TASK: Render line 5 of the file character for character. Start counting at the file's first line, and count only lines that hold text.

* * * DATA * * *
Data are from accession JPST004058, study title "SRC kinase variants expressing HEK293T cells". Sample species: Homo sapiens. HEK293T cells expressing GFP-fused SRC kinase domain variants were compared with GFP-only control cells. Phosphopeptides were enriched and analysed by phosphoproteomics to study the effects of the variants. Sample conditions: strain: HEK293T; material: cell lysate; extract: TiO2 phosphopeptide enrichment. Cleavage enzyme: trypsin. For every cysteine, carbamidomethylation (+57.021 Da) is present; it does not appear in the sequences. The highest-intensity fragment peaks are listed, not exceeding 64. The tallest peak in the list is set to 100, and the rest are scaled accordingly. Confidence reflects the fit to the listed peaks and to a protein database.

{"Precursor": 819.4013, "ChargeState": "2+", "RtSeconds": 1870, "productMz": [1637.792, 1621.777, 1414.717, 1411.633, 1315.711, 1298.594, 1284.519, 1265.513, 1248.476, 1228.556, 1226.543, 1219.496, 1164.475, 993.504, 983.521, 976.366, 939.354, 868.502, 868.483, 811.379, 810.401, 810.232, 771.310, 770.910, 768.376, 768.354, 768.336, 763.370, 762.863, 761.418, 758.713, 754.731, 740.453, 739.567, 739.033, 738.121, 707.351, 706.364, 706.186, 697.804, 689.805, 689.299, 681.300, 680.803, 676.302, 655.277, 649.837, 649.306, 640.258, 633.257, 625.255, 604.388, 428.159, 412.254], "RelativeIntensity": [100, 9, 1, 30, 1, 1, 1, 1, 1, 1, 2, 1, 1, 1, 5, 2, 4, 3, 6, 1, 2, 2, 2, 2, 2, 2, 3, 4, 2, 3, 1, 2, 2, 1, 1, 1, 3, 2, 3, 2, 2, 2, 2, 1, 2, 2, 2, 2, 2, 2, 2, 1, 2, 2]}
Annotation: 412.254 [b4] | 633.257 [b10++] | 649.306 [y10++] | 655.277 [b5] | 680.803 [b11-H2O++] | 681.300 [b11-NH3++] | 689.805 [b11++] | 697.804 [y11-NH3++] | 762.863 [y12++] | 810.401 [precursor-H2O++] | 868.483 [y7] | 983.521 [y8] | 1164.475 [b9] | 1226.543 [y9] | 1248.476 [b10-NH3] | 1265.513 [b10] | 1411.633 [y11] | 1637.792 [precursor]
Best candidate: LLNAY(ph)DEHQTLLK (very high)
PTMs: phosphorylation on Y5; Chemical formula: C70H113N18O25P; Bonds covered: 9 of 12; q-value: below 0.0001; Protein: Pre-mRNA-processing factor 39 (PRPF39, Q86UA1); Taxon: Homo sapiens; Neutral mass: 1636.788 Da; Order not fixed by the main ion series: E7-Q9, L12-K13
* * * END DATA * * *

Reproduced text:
PTMs: phosphorylation on Y5; Chemical formula: C70H113N18O25P; Bonds covered: 9 of 12; q-value: below 0.0001; Protein: Pre-mRNA-processing factor 39 (PRPF39, Q86UA1); Taxon: Homo sapiens; Neutral mass: 1636.788 Da; Order not fixed by the main ion series: E7-Q9, L12-K13